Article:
International and intercultural communication

Programme chair:
Daniele Canedo
The International and Intercultural Communication section welcomes contributions that observe different forms of cross-border dialogue, exchange and flows between and/or within nations, regions, cultures, communities and individuals. We define our section's field of interest very broadly by referring to all types of cross-border or global communication as we focus on mediated and (inter)personal forms of communication from the perspective of production, distribution, content and reception. The section also invites papers on the social, economic, political and cultural characteristics and consequences of globalisation and international and intercultural communication processes.(up)

Interpersonal communication and social interaction

Programme chair:
Peter J. Schulz
The Interpersonal Communication and Social Interaction section welcomes contributions that focus on the study of human interaction and human communicative behaviour. The core is constituted of contacts and bonds between people, whether in private or public contexts, whether face-to-face or through various communication technologies. The research fields and theory development areas of interpersonal communication and social interaction are wide-ranging. They include interpersonal relationships, relationship formation, development and termination, group and team communication, conversational organisation, verbal and nonverbal communication, public speaking, radio and television performance, rhetoric, argumentation, persuasion and mutual influence, communicative competence and interpersonal skills, ethnography of speaking, and other related approaches to human social interaction. All kinds of contexts are welcome (e.g., family, work, instructional, political, health), as are all methodologies (qualitative, quantitative, mixed).(up)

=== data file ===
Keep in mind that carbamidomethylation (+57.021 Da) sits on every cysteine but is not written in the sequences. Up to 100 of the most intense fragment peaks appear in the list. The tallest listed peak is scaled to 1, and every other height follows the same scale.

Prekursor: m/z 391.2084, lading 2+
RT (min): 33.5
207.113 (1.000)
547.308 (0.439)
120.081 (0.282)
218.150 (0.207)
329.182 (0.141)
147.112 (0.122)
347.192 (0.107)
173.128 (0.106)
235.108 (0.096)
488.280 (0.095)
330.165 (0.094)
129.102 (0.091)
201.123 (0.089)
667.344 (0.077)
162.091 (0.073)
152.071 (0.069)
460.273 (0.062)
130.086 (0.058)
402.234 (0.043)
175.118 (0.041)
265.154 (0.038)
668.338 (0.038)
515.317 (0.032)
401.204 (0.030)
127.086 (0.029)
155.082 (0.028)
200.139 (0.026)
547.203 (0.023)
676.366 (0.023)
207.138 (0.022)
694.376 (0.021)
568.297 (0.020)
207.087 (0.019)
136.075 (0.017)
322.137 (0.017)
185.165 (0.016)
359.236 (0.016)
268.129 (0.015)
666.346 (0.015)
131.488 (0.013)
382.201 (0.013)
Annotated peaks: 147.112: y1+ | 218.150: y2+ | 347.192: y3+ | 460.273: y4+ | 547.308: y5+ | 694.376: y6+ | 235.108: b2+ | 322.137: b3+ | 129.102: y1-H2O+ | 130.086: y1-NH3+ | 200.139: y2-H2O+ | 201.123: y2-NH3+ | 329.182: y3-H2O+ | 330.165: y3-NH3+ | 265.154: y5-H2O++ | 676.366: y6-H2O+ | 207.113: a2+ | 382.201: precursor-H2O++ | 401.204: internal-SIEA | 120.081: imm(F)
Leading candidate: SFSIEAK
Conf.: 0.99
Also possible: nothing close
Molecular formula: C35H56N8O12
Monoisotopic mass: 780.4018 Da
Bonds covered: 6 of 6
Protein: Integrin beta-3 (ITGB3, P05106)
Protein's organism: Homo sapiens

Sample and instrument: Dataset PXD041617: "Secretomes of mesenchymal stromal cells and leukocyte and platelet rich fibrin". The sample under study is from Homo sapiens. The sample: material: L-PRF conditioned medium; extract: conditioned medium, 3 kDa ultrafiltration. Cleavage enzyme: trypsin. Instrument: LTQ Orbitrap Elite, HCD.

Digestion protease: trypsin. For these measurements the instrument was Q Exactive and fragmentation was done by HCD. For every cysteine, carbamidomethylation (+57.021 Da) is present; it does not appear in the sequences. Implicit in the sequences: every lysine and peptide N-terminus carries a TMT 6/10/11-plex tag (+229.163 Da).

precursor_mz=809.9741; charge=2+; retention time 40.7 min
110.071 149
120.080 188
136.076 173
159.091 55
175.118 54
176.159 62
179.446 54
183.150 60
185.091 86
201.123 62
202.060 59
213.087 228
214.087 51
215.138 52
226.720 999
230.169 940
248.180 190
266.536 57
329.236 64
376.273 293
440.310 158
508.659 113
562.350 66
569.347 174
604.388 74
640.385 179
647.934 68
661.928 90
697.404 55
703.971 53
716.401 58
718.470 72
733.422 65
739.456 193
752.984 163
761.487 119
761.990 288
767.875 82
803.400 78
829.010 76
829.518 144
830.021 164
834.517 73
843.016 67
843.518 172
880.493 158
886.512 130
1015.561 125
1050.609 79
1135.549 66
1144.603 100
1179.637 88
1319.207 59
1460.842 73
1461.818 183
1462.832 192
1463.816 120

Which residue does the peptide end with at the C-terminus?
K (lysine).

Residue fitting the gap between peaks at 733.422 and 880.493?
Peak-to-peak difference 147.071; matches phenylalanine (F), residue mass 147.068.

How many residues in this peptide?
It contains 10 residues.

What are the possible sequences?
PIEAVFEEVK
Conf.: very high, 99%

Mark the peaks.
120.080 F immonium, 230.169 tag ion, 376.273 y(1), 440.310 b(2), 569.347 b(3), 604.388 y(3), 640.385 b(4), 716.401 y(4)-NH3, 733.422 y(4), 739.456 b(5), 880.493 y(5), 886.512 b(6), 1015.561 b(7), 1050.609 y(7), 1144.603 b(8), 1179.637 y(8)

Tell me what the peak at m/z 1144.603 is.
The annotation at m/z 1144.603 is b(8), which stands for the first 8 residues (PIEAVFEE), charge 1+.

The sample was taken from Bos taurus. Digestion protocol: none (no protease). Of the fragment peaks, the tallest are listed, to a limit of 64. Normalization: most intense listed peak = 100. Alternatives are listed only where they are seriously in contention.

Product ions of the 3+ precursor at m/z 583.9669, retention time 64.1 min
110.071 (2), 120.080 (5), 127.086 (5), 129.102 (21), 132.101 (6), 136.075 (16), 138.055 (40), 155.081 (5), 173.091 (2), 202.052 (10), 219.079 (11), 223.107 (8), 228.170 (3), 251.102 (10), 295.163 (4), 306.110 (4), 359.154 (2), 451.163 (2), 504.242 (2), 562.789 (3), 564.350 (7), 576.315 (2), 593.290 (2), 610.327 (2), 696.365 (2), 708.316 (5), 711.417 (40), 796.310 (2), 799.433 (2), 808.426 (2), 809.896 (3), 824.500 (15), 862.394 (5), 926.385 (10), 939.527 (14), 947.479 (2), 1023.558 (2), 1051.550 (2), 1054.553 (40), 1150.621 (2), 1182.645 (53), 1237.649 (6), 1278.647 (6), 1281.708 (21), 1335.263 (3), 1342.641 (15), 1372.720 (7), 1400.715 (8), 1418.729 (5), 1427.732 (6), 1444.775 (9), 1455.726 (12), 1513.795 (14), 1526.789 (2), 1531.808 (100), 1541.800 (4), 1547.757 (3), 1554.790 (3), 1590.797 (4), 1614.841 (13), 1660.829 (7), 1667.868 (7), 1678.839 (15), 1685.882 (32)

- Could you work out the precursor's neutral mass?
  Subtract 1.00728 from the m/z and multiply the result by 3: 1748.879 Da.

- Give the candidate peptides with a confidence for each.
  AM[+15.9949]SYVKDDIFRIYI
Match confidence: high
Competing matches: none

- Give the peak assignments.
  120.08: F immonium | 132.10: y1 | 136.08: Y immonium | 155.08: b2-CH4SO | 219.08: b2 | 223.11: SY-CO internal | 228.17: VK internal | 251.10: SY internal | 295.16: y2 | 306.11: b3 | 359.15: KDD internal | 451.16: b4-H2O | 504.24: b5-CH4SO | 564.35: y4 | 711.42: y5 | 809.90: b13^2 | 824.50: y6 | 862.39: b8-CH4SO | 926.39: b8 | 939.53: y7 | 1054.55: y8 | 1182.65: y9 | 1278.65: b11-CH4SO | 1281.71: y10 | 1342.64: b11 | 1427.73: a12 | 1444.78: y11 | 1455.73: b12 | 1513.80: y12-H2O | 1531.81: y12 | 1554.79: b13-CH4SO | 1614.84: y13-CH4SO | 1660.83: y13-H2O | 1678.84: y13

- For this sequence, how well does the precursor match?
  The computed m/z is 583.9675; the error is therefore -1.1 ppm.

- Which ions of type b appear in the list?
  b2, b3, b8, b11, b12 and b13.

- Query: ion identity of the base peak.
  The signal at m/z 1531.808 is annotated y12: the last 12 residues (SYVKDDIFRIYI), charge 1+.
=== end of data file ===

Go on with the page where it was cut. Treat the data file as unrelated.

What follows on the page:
Journalism studies

Programme chair:
Thomas Hanitzsch
The Journalism Studies section is concerned with cultural, political, economic, social and professional aspects of journalism and news work. The section accordingly invites for consideration papers of high quality across the range of journalism studies, focussing on occupational, participatory, regulatory, ethical, social, technological, political, commercial, cultural, educational, historical and other dimensions, with particular reference to the European and/or global context.(up)

Organisational and strategic communication

Programme chair:
Gisela Gonçalves
The section for Organizational and Strategic Communication promotes an active and critical dialogue among scholars with the aim of consolidating an interdisciplinary field which includes public relations, corporate communication, advertising, marketing communication, political communication, organizational communication and other specialized communication areas. The overall objective of the section is to enhance European research within the field of organizational and strategic communications by mapping out and theorising the conceptual and methodological background contemporary practice. Therefore, the participation rules of the section allow contributions from researchers, professors, masters and doctoral students, as well as from practitioners in relevant fields.(up)

Philosophy of communication

Programme chair:
Mats Bergman
The philosophy of communication encompasses a broad variety of topics including theoretical, analytical, normative, ethical, and historical questions relating to communication as a phenomenon, a social reality, a form of expression, a dialectical process, or a theoretical construct. The Philosophy of Communication section especially invites contributions that deal with fundamental questions regarding theory formation and methodology in communication scholarship, key concepts in media and communication studies, vital issues concerning the place of communication and the media in human existence, and philosophical problems that emerge from communication inquiry and practice. The Philosophy of Communication section aims to establish an inclusive European forum for the philosophy of communication; it welcomes contributions from philosophers and communication scholars representing different philosophical and communication-theoretical traditions and schools.(up)